Paper No. 13
Presentation Time: 11:30 AM


WANG, Steve C., Dept. of Mathematics and Statistics, Swarthmore College, 500 College Ave, Swarthmore, PA 19081, REGO, Brianna L., Life Sciences Foundation, One Embarcadero Center, 27th Floor, San Francisco, CA 94111 and PAYNE, Jonathan L., Department of Geological Sciences, Stanford University, 450 Serra Mall, Building 320, Stanford, CA 94305,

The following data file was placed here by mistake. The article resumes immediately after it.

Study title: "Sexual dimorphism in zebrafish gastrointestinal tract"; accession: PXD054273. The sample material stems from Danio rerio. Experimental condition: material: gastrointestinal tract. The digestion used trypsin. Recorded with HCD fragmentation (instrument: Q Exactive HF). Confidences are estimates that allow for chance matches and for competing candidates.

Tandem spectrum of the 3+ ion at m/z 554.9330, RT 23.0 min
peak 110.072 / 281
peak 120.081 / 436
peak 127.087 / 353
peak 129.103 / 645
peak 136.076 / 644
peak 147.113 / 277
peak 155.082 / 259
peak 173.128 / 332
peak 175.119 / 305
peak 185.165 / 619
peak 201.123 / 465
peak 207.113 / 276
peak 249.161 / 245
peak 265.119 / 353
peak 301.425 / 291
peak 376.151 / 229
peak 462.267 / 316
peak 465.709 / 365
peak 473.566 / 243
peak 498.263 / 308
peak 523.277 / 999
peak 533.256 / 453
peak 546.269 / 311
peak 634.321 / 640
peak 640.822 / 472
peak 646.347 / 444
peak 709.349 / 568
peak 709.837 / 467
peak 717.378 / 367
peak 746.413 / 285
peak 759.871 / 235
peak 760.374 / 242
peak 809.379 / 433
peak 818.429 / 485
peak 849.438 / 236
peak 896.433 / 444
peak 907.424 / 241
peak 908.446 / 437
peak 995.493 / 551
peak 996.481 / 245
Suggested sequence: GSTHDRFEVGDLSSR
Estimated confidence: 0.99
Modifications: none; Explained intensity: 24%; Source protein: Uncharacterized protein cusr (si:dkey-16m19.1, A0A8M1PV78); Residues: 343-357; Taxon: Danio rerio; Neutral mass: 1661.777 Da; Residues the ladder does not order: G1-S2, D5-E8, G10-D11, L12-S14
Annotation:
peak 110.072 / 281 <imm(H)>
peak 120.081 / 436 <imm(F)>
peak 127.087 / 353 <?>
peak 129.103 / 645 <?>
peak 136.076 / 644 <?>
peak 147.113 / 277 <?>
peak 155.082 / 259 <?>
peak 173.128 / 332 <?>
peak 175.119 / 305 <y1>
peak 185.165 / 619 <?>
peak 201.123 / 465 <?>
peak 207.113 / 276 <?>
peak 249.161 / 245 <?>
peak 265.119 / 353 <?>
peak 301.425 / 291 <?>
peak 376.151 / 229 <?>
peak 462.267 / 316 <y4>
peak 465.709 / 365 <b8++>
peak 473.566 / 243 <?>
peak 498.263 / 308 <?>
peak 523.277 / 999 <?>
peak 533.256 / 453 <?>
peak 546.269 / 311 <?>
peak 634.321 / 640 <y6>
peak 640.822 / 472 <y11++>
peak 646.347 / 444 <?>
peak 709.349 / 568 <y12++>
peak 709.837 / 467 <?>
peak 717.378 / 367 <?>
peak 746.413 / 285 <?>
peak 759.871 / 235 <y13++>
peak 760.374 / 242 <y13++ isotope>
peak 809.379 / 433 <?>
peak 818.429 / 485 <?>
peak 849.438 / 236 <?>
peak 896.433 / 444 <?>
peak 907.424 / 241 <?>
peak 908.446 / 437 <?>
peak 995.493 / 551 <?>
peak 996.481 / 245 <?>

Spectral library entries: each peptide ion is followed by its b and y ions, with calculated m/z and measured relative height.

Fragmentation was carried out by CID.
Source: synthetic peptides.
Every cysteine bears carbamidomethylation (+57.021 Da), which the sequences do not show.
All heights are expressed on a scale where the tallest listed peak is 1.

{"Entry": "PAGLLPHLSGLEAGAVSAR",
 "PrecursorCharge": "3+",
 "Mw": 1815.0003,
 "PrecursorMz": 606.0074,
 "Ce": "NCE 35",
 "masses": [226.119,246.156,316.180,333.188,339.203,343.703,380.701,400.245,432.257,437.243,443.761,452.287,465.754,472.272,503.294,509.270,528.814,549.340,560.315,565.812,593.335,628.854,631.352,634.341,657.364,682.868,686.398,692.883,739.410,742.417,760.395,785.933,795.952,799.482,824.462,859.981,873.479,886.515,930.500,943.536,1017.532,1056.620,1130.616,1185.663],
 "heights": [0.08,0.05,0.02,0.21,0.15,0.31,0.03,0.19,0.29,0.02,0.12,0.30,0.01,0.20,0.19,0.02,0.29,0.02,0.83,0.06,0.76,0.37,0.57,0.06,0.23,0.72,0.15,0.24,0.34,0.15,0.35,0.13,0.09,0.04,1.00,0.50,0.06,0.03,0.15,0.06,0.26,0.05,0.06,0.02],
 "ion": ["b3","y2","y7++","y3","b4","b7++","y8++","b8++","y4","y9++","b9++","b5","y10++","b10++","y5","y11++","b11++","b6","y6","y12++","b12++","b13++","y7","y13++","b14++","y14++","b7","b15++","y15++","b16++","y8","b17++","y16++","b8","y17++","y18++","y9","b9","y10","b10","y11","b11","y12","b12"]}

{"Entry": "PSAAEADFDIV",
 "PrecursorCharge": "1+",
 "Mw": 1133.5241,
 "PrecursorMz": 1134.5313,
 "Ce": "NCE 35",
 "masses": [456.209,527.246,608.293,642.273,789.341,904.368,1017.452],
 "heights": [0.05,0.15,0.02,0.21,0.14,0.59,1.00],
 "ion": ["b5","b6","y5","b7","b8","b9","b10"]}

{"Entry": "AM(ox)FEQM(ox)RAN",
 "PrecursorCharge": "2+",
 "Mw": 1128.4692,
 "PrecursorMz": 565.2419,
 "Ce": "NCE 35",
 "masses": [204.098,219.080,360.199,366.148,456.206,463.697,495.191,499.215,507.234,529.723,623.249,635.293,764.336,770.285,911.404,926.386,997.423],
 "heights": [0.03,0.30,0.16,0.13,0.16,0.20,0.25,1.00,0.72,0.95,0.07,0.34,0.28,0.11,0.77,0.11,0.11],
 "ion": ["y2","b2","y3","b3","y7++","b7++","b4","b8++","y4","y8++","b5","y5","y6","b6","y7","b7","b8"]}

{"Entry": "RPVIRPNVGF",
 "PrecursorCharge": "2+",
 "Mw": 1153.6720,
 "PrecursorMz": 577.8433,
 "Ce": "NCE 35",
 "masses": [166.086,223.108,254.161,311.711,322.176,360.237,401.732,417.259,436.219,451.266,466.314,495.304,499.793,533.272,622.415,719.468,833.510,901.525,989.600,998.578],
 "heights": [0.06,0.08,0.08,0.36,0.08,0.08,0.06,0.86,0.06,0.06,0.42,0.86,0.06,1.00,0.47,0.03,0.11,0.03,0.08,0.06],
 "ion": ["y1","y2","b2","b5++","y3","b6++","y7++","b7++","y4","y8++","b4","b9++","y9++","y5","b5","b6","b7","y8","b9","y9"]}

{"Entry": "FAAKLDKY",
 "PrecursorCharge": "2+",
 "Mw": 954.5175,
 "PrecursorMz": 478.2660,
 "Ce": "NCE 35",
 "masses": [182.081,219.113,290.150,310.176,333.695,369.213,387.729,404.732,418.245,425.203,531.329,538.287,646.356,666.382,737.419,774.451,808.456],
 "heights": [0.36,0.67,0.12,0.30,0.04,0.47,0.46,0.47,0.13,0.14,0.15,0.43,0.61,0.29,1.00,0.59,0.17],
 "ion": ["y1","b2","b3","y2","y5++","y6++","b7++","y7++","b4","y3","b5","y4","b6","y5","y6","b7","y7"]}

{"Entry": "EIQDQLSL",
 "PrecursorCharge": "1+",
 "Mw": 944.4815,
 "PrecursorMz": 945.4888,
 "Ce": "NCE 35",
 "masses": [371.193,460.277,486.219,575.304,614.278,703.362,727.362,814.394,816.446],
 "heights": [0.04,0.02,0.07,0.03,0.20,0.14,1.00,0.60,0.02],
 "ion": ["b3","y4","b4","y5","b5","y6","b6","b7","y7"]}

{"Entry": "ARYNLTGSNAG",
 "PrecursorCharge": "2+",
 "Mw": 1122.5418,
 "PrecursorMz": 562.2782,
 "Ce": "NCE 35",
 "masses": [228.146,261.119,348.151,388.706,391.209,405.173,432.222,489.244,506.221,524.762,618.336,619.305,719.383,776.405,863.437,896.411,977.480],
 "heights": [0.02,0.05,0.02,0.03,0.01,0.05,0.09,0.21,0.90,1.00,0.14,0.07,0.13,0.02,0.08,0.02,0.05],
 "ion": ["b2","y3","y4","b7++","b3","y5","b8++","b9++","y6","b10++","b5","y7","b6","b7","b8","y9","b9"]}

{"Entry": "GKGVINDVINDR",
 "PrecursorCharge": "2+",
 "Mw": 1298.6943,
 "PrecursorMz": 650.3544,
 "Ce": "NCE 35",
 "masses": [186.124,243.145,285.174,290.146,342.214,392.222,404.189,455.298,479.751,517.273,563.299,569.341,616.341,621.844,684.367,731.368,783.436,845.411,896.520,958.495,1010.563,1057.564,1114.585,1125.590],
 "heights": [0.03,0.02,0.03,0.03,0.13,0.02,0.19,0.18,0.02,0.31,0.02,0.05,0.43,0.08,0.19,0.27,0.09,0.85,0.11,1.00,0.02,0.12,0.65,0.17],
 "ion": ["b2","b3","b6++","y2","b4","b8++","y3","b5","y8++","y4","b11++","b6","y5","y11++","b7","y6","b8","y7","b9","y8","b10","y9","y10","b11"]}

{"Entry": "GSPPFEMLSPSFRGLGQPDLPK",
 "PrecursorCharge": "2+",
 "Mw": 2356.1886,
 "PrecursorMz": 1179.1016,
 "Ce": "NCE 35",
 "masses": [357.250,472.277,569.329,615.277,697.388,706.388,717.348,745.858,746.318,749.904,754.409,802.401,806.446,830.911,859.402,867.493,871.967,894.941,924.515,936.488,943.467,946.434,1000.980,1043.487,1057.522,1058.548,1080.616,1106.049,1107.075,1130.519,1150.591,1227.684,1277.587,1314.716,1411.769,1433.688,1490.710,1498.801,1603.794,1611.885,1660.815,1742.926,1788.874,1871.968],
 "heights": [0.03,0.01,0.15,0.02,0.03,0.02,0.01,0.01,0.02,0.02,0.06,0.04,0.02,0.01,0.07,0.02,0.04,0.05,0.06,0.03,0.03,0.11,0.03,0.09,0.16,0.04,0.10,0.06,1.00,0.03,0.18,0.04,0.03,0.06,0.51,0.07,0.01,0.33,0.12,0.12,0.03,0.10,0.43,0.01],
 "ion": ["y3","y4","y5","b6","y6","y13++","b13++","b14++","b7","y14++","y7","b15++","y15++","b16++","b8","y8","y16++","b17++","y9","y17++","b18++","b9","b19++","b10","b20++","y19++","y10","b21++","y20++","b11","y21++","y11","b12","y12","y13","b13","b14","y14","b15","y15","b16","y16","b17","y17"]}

The change-vs-ancestor plot is a valuable tool for visualizing within-lineage trends, particularly complex and subtle examples of such trends. In such a plot, the x-axis represents the ancestral value of some characteristic (e.g., body size), and the y-axis represents the change or difference in that characteristic between its ancestral and descendant values (i.e., the descendant value minus the ancestral value). The plot thus shows how different ancestors differ in their degree of change. Large-scale trends, such as Cope’s rule, can occur when the average change in a change-vs-ancestor plot is non-zero. Previous work has shown that trends can also occur even when the average change is zero, as long as the variance around the average varies for different ancestral values. Here we demonstrate that trends can also occur when the pattern in a change-vs-ancestor plot varies over time. In particular, trends can occur due to a shifting dynamic equilibrium. In such a situation, ancestors and descendants are at or close to equilibrium at any given time, but trends are produced when the equilibrium point shifts over time. This mechanism allows for trends toward larger or smaller size in diverse clades without requiring that all taxa be either above or below a clade-specific optimum size. We demonstrate this effect using a dataset of body sizes of Mesozoic foraminifera.